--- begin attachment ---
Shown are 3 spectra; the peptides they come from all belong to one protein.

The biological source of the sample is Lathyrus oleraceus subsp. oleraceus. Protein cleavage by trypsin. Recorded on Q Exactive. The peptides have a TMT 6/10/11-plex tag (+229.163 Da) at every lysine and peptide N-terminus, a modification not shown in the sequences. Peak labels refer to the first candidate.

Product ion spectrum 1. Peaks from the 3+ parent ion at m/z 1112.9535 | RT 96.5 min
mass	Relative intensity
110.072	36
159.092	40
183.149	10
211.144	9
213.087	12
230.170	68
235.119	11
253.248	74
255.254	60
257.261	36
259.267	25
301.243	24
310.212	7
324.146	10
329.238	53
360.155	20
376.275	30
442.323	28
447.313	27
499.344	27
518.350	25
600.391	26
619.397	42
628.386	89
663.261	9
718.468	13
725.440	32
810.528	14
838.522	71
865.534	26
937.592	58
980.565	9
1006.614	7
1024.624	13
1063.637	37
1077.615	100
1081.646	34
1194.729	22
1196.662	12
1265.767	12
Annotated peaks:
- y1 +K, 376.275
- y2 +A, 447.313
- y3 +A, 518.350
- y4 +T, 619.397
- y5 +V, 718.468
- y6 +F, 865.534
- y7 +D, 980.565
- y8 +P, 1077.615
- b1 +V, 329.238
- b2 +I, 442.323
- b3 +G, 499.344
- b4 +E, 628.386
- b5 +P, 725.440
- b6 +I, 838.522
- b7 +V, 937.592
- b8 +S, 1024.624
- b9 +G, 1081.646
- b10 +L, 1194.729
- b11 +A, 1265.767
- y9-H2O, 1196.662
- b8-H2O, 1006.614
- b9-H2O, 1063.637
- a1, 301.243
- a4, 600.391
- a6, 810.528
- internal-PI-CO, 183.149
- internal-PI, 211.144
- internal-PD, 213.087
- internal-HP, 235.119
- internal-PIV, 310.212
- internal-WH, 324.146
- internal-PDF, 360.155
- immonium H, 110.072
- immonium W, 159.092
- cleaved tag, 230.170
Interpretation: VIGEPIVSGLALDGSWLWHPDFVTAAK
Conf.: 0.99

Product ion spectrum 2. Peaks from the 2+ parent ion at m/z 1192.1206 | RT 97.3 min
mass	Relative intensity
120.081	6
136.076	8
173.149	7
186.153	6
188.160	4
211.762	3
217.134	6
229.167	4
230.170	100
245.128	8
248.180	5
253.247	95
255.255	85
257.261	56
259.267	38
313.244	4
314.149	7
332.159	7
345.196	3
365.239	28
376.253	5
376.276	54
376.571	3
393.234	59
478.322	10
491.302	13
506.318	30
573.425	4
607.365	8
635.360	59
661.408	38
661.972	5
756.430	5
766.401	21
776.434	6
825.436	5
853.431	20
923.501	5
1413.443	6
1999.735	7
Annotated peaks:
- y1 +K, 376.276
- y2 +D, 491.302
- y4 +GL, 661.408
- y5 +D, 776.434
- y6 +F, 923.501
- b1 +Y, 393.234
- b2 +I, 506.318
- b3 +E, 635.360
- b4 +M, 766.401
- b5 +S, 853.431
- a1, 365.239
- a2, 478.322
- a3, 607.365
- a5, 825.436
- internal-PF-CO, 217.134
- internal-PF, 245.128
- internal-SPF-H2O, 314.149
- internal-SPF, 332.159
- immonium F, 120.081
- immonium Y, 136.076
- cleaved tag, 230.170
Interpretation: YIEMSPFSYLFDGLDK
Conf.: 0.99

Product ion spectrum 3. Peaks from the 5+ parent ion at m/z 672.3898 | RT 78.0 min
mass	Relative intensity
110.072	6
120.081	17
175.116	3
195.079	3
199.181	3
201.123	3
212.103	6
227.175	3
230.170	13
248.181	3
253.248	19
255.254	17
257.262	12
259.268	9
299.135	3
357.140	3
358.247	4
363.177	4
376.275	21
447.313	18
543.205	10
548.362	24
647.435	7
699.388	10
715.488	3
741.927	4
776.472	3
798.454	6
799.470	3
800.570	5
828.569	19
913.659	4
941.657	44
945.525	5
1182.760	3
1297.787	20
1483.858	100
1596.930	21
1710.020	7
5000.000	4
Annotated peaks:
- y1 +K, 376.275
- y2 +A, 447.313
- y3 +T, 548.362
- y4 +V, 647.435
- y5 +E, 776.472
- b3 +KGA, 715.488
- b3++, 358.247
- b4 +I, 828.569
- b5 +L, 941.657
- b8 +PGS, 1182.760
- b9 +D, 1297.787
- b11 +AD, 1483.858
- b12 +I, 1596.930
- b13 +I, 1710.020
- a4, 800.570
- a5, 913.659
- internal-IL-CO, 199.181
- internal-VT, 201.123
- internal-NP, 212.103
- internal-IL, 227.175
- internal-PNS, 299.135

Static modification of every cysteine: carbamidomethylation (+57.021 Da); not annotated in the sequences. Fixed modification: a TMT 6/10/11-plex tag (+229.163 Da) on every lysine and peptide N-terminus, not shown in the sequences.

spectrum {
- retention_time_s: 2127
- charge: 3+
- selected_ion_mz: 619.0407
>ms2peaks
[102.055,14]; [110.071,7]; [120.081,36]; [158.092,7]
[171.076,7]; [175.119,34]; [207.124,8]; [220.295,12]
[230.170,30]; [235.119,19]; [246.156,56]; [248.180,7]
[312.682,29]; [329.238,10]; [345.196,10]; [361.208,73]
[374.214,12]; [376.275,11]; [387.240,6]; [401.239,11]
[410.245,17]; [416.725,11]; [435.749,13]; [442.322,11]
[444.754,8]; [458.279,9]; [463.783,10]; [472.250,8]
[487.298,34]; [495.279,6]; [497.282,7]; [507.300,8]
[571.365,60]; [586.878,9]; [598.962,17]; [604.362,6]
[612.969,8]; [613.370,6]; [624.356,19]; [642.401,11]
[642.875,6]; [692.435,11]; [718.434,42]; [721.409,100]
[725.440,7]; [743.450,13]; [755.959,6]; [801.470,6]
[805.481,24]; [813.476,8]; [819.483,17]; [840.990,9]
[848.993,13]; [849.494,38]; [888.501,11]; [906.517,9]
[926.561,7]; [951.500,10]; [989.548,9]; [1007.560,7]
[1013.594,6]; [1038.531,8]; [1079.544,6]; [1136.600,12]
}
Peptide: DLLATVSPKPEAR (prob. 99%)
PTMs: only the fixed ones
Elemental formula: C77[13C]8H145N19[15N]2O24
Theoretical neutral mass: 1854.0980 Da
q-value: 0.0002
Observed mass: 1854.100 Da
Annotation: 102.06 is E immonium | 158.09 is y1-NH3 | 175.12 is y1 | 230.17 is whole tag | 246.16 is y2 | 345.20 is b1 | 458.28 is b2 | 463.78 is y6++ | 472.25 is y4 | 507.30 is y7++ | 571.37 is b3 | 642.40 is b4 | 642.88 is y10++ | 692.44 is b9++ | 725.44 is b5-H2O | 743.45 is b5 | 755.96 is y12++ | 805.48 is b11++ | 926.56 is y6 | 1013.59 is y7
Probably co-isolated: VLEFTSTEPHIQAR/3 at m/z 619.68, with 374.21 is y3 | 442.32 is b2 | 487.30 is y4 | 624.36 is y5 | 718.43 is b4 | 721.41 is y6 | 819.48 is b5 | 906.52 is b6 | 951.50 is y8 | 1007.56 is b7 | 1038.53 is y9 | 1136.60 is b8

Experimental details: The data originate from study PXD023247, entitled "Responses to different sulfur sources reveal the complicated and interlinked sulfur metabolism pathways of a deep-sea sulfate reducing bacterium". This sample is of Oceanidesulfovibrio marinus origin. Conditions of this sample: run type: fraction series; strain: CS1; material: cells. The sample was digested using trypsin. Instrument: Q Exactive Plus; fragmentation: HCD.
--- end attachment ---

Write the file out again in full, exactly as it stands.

Shown are 3 spectra; the peptides they come from all belong to one protein.

The biological source of the sample is Lathyrus oleraceus subsp. oleraceus. Protein cleavage by trypsin. Recorded on Q Exactive. The peptides have a TMT 6/10/11-plex tag (+229.163 Da) at every lysine and peptide N-terminus, a modification not shown in the sequences. Peak labels refer to the first candidate.

Product ion spectrum 1. Peaks from the 3+ parent ion at m/z 1112.9535 | RT 96.5 min
mass	Relative intensity
110.072	36
159.092	40
183.149	10
211.144	9
213.087	12
230.170	68
235.119	11
253.248	74
255.254	60
257.261	36
259.267	25
301.243	24
310.212	7
324.146	10
329.238	53
360.155	20
376.275	30
442.323	28
447.313	27
499.344	27
518.350	25
600.391	26
619.397	42
628.386	89
663.261	9
718.468	13
725.440	32
810.528	14
838.522	71
865.534	26
937.592	58
980.565	9
1006.614	7
1024.624	13
1063.637	37
1077.615	100
1081.646	34
1194.729	22
1196.662	12
1265.767	12
Annotated peaks:
- y1 +K, 376.275
- y2 +A, 447.313
- y3 +A, 518.350
- y4 +T, 619.397
- y5 +V, 718.468
- y6 +F, 865.534
- y7 +D, 980.565
- y8 +P, 1077.615
- b1 +V, 329.238
- b2 +I, 442.323
- b3 +G, 499.344
- b4 +E, 628.386
- b5 +P, 725.440
- b6 +I, 838.522
- b7 +V, 937.592
- b8 +S, 1024.624
- b9 +G, 1081.646
- b10 +L, 1194.729
- b11 +A, 1265.767
- y9-H2O, 1196.662
- b8-H2O, 1006.614
- b9-H2O, 1063.637
- a1, 301.243
- a4, 600.391
- a6, 810.528
- internal-PI-CO, 183.149
- internal-PI, 211.144
- internal-PD, 213.087
- internal-HP, 235.119
- internal-PIV, 310.212
- internal-WH, 324.146
- internal-PDF, 360.155
- immonium H, 110.072
- immonium W, 159.092
- cleaved tag, 230.170
Interpretation: VIGEPIVSGLALDGSWLWHPDFVTAAK
Conf.: 0.99

Product ion spectrum 2. Peaks from the 2+ parent ion at m/z 1192.1206 | RT 97.3 min
mass	Relative intensity
120.081	6
136.076	8
173.149	7
186.153	6
188.160	4
211.762	3
217.134	6
229.167	4
230.170	100
245.128	8
248.180	5
253.247	95
255.255	85
257.261	56
259.267	38
313.244	4
314.149	7
332.159	7
345.196	3
365.239	28
376.253	5
376.276	54
376.571	3
393.234	59
478.322	10
491.302	13
506.318	30
573.425	4
607.365	8
635.360	59
661.408	38
661.972	5
756.430	5
766.401	21
776.434	6
825.436	5
853.431	20
923.501	5
1413.443	6
1999.735	7
Annotated peaks:
- y1 +K, 376.276
- y2 +D, 491.302
- y4 +GL, 661.408
- y5 +D, 776.434
- y6 +F, 923.501
- b1 +Y, 393.234
- b2 +I, 506.318
- b3 +E, 635.360
- b4 +M, 766.401
- b5 +S, 853.431
- a1, 365.239
- a2, 478.322
- a3, 607.365
- a5, 825.436
- internal-PF-CO, 217.134
- internal-PF, 245.128
- internal-SPF-H2O, 314.149
- internal-SPF, 332.159
- immonium F, 120.081
- immonium Y, 136.076
- cleaved tag, 230.170
Interpretation: YIEMSPFSYLFDGLDK
Conf.: 0.99

Product ion spectrum 3. Peaks from the 5+ parent ion at m/z 672.3898 | RT 78.0 min
mass	Relative intensity
110.072	6
120.081	17
175.116	3
195.079	3
199.181	3
201.123	3
212.103	6
227.175	3
230.170	13
248.181	3
253.248	19
255.254	17
257.262	12
259.268	9
299.135	3
357.140	3
358.247	4
363.177	4
376.275	21
447.313	18
543.205	10
548.362	24
647.435	7
699.388	10
715.488	3
741.927	4
776.472	3
798.454	6
799.470	3
800.570	5
828.569	19
913.659	4
941.657	44
945.525	5
1182.760	3
1297.787	20
1483.858	100
1596.930	21
1710.020	7
5000.000	4
Annotated peaks:
- y1 +K, 376.275
- y2 +A, 447.313
- y3 +T, 548.362
- y4 +V, 647.435
- y5 +E, 776.472
- b3 +KGA, 715.488
- b3++, 358.247
- b4 +I, 828.569
- b5 +L, 941.657
- b8 +PGS, 1182.760
- b9 +D, 1297.787
- b11 +AD, 1483.858
- b12 +I, 1596.930
- b13 +I, 1710.020
- a4, 800.570
- a5, 913.659
- internal-IL-CO, 199.181
- internal-VT, 201.123
- internal-NP, 212.103
- internal-IL, 227.175
- internal-PNS, 299.135

Static modification of every cysteine: carbamidomethylation (+57.021 Da); not annotated in the sequences. Fixed modification: a TMT 6/10/11-plex tag (+229.163 Da) on every lysine and peptide N-terminus, not shown in the sequences.

spectrum {
- retention_time_s: 2127
- charge: 3+
- selected_ion_mz: 619.0407
>ms2peaks
[102.055,14]; [110.071,7]; [120.081,36]; [158.092,7]
[171.076,7]; [175.119,34]; [207.124,8]; [220.295,12]
[230.170,30]; [235.119,19]; [246.156,56]; [248.180,7]
[312.682,29]; [329.238,10]; [345.196,10]; [361.208,73]
[374.214,12]; [376.275,11]; [387.240,6]; [401.239,11]
[410.245,17]; [416.725,11]; [435.749,13]; [442.322,11]
[444.754,8]; [458.279,9]; [463.783,10]; [472.250,8]
[487.298,34]; [495.279,6]; [497.282,7]; [507.300,8]
[571.365,60]; [586.878,9]; [598.962,17]; [604.362,6]
[612.969,8]; [613.370,6]; [624.356,19]; [642.401,11]
[642.875,6]; [692.435,11]; [718.434,42]; [721.409,100]
[725.440,7]; [743.450,13]; [755.959,6]; [801.470,6]
[805.481,24]; [813.476,8]; [819.483,17]; [840.990,9]
[848.993,13]; [849.494,38]; [888.501,11]; [906.517,9]
[926.561,7]; [951.500,10]; [989.548,9]; [1007.560,7]
[1013.594,6]; [1038.531,8]; [1079.544,6]; [1136.600,12]
}
Peptide: DLLATVSPKPEAR (prob. 99%)
PTMs: only the fixed ones
Elemental formula: C77[13C]8H145N19[15N]2O24
Theoretical neutral mass: 1854.0980 Da
q-value: 0.0002
Observed mass: 1854.100 Da
Annotation: 102.06 is E immonium | 158.09 is y1-NH3 | 175.12 is y1 | 230.17 is whole tag | 246.16 is y2 | 345.20 is b1 | 458.28 is b2 | 463.78 is y6++ | 472.25 is y4 | 507.30 is y7++ | 571.37 is b3 | 642.40 is b4 | 642.88 is y10++ | 692.44 is b9++ | 725.44 is b5-H2O | 743.45 is b5 | 755.96 is y12++ | 805.48 is b11++ | 926.56 is y6 | 1013.59 is y7
Probably co-isolated: VLEFTSTEPHIQAR/3 at m/z 619.68, with 374.21 is y3 | 442.32 is b2 | 487.30 is y4 | 624.36 is y5 | 718.43 is b4 | 721.41 is y6 | 819.48 is b5 | 906.52 is b6 | 951.50 is y8 | 1007.56 is b7 | 1038.53 is y9 | 1136.60 is b8

Experimental details: The data originate from study PXD023247, entitled "Responses to different sulfur sources reveal the complicated and interlinked sulfur metabolism pathways of a deep-sea sulfate reducing bacterium". This sample is of Oceanidesulfovibrio marinus origin. Conditions of this sample: run type: fraction series; strain: CS1; material: cells. The sample was digested using trypsin. Instrument: Q Exactive Plus; fragmentation: HCD.